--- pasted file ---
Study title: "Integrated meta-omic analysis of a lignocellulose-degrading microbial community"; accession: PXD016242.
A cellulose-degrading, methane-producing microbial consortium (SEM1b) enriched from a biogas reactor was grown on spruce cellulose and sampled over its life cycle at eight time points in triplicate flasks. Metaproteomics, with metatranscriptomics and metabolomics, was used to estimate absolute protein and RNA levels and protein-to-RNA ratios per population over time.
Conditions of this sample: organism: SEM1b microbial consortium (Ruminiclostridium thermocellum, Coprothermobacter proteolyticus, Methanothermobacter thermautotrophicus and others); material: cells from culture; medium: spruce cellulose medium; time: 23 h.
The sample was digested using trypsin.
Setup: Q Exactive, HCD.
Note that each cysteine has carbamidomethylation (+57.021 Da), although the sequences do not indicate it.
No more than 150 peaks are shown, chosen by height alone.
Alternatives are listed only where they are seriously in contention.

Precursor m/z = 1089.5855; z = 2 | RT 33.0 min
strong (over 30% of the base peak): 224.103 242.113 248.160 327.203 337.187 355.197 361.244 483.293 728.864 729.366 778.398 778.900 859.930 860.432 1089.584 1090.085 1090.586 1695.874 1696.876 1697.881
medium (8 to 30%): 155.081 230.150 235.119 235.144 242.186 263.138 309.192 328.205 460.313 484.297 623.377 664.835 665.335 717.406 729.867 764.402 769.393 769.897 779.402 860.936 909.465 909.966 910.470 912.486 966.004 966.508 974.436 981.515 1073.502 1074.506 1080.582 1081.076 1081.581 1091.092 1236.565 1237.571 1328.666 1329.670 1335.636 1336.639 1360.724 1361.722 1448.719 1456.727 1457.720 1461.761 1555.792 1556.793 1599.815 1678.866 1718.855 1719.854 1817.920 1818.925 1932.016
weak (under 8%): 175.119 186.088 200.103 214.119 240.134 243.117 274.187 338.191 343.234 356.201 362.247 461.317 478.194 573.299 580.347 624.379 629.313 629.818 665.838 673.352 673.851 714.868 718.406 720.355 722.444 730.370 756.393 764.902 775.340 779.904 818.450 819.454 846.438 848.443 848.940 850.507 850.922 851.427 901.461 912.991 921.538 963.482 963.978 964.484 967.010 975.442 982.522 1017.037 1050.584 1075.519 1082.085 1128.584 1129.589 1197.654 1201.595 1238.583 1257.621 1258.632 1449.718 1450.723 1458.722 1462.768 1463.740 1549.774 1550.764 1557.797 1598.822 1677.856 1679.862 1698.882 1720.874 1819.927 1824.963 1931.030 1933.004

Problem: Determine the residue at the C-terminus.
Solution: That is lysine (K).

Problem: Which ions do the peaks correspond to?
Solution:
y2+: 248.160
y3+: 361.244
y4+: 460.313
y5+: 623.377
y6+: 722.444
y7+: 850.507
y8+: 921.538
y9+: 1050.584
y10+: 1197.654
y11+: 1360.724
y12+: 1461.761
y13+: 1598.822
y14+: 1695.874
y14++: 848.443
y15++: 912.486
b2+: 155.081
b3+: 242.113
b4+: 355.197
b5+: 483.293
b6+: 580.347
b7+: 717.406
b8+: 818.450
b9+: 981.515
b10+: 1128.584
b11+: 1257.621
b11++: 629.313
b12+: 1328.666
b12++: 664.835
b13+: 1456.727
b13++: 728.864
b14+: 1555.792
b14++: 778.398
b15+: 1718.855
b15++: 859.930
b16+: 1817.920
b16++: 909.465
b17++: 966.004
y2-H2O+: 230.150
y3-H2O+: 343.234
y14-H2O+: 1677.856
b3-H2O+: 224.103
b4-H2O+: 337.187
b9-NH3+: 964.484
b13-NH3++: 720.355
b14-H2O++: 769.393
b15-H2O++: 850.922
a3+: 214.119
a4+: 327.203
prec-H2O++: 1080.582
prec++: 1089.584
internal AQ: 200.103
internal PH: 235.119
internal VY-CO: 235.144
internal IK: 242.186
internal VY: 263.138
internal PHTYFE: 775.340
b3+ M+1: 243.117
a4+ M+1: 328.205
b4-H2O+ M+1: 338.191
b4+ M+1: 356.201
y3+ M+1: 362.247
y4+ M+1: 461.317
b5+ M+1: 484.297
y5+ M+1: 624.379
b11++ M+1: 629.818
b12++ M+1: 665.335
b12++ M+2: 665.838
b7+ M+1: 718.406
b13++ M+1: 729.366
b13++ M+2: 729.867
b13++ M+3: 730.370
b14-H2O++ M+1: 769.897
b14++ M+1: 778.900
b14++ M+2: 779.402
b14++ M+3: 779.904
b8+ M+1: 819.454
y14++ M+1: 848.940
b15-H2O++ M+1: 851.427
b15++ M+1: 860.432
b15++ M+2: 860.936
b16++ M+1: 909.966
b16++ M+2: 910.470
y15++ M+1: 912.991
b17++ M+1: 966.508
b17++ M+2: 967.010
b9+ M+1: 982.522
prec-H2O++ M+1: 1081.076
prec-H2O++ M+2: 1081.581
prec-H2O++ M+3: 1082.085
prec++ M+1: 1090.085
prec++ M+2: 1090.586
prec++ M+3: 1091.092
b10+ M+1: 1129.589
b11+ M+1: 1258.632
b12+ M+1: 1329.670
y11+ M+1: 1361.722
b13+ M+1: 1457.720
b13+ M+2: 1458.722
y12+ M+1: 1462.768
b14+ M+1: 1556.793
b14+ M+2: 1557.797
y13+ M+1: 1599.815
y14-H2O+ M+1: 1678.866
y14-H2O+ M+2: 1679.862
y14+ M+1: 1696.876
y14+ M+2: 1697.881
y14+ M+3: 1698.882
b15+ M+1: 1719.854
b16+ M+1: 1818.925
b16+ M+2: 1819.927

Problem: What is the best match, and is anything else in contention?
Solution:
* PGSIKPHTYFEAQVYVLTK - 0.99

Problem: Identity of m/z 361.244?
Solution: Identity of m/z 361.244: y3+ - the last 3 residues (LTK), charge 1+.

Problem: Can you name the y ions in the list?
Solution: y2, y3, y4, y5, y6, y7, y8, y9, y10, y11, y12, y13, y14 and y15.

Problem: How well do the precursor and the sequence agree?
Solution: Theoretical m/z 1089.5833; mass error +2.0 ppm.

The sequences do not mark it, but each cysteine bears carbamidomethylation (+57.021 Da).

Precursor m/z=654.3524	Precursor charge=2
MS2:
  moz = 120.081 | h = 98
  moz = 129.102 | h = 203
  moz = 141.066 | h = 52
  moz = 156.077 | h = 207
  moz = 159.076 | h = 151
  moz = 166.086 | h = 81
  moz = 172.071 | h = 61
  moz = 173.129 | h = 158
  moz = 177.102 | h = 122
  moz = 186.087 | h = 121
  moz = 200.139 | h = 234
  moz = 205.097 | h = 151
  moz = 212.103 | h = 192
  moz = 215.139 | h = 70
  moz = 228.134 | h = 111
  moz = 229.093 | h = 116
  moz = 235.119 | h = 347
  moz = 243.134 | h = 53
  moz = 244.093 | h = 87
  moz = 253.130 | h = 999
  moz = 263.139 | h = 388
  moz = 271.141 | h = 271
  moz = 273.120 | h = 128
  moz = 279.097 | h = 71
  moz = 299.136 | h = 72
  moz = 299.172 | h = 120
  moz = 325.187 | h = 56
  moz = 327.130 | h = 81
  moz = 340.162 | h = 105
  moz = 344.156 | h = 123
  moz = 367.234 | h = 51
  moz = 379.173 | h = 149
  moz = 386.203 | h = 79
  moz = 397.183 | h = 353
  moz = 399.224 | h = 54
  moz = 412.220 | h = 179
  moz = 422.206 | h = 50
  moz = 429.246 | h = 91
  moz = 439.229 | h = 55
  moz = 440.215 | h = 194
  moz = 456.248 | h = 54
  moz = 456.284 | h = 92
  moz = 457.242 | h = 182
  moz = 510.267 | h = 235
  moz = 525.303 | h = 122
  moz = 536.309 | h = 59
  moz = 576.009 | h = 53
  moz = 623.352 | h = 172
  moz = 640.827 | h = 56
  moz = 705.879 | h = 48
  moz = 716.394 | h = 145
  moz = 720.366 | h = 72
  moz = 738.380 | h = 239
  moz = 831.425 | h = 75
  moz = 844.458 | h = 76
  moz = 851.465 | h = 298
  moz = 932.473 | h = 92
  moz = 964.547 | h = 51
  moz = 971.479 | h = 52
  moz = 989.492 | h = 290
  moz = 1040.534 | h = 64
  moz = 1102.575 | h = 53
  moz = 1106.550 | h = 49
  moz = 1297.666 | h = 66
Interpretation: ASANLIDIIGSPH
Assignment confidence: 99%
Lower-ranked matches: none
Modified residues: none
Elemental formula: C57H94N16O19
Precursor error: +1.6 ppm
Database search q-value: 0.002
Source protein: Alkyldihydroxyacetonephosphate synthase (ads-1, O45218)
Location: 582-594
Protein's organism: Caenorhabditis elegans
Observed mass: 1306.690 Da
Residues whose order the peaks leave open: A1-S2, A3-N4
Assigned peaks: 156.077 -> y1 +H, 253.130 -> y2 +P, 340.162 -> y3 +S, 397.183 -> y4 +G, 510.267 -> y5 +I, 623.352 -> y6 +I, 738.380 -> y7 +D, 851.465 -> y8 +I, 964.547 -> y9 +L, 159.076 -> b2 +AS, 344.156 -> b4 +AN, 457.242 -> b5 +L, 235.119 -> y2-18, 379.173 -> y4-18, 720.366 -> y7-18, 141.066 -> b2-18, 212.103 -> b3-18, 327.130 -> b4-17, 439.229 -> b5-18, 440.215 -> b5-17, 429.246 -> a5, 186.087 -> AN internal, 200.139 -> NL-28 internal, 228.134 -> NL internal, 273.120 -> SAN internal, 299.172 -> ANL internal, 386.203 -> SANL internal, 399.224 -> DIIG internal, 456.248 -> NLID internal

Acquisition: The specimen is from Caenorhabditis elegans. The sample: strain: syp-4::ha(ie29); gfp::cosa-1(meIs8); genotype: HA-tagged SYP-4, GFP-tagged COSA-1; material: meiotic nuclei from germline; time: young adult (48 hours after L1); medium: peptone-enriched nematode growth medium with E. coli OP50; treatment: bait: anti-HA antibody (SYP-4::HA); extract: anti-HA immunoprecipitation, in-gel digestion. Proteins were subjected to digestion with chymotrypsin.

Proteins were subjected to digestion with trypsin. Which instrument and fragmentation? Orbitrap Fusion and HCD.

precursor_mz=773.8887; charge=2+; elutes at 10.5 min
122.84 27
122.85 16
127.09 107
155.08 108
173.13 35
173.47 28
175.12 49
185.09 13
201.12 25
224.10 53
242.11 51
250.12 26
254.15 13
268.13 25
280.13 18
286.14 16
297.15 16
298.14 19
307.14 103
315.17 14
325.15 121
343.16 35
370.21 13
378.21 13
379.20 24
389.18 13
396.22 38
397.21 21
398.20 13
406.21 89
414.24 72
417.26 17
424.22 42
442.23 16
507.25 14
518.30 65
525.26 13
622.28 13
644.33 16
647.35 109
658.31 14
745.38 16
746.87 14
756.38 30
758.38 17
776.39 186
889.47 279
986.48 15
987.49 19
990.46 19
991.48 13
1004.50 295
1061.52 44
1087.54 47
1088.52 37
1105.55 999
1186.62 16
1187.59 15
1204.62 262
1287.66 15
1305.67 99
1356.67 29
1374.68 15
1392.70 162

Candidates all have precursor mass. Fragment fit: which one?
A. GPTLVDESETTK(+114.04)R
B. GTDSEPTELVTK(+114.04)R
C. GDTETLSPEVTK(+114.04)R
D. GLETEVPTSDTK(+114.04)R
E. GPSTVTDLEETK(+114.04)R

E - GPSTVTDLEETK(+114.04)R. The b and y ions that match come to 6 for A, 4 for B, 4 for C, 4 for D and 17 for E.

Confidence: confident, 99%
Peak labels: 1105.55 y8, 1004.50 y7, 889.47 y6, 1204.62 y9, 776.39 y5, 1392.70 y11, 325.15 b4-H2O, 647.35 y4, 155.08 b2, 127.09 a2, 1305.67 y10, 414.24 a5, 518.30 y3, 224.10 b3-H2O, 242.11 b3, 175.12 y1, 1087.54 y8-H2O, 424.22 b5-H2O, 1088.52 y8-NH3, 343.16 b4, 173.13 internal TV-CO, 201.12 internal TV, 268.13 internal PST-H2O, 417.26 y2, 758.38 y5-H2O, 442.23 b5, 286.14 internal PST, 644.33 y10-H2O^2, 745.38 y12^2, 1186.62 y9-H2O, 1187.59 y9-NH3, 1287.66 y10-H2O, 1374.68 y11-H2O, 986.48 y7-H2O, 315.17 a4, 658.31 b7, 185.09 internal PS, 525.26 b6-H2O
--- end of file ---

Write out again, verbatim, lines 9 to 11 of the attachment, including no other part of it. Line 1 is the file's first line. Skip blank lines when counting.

Precursor m/z = 1089.5855; z = 2 | RT 33.0 min
strong (over 30% of the base peak): 224.103 242.113 248.160 327.203 337.187 355.197 361.244 483.293 728.864 729.366 778.398 778.900 859.930 860.432 1089.584 1090.085 1090.586 1695.874 1696.876 1697.881
medium (8 to 30%): 155.081 230.150 235.119 235.144 242.186 263.138 309.192 328.205 460.313 484.297 623.377 664.835 665.335 717.406 729.867 764.402 769.393 769.897 779.402 860.936 909.465 909.966 910.470 912.486 966.004 966.508 974.436 981.515 1073.502 1074.506 1080.582 1081.076 1081.581 1091.092 1236.565 1237.571 1328.666 1329.670 1335.636 1336.639 1360.724 1361.722 1448.719 1456.727 1457.720 1461.761 1555.792 1556.793 1599.815 1678.866 1718.855 1719.854 1817.920 1818.925 1932.016